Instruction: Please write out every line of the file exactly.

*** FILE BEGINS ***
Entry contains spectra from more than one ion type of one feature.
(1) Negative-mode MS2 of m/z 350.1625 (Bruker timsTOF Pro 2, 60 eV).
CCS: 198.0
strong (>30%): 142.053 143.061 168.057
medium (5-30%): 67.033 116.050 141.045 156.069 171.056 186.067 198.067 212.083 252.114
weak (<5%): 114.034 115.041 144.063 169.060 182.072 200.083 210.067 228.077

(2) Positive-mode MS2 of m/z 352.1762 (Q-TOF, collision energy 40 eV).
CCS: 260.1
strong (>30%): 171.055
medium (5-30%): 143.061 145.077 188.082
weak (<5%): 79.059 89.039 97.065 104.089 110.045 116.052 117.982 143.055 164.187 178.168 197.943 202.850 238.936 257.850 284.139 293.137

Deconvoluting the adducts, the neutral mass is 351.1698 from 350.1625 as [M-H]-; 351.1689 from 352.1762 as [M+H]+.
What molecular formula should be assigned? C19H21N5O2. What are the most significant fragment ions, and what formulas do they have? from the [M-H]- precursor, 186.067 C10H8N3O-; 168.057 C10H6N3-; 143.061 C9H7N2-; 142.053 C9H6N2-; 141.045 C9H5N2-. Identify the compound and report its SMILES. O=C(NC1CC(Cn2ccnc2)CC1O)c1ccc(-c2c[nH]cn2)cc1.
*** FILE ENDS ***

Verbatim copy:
Entry contains spectra from more than one ion type of one feature.
(1) Negative-mode MS2 of m/z 350.1625 (Bruker timsTOF Pro 2, 60 eV).
CCS: 198.0
strong (>30%): 142.053 143.061 168.057
medium (5-30%): 67.033 116.050 141.045 156.069 171.056 186.067 198.067 212.083 252.114
weak (<5%): 114.034 115.041 144.063 169.060 182.072 200.083 210.067 228.077

(2) Positive-mode MS2 of m/z 352.1762 (Q-TOF, collision energy 40 eV).
CCS: 260.1
strong (>30%): 171.055
medium (5-30%): 143.061 145.077 188.082
weak (<5%): 79.059 89.039 97.065 104.089 110.045 116.052 117.982 143.055 164.187 178.168 197.943 202.850 238.936 257.850 284.139 293.137

Deconvoluting the adducts, the neutral mass is 351.1698 from 350.1625 as [M-H]-; 351.1689 from 352.1762 as [M+H]+.
What molecular formula should be assigned? C19H21N5O2. What are the most significant fragment ions, and what formulas do they have? from the [M-H]- precursor, 186.067 C10H8N3O-; 168.057 C10H6N3-; 143.061 C9H7N2-; 142.053 C9H6N2-; 141.045 C9H5N2-. Identify the compound and report its SMILES. O=C(NC1CC(Cn2ccnc2)CC1O)c1ccc(-c2c[nH]cn2)cc1.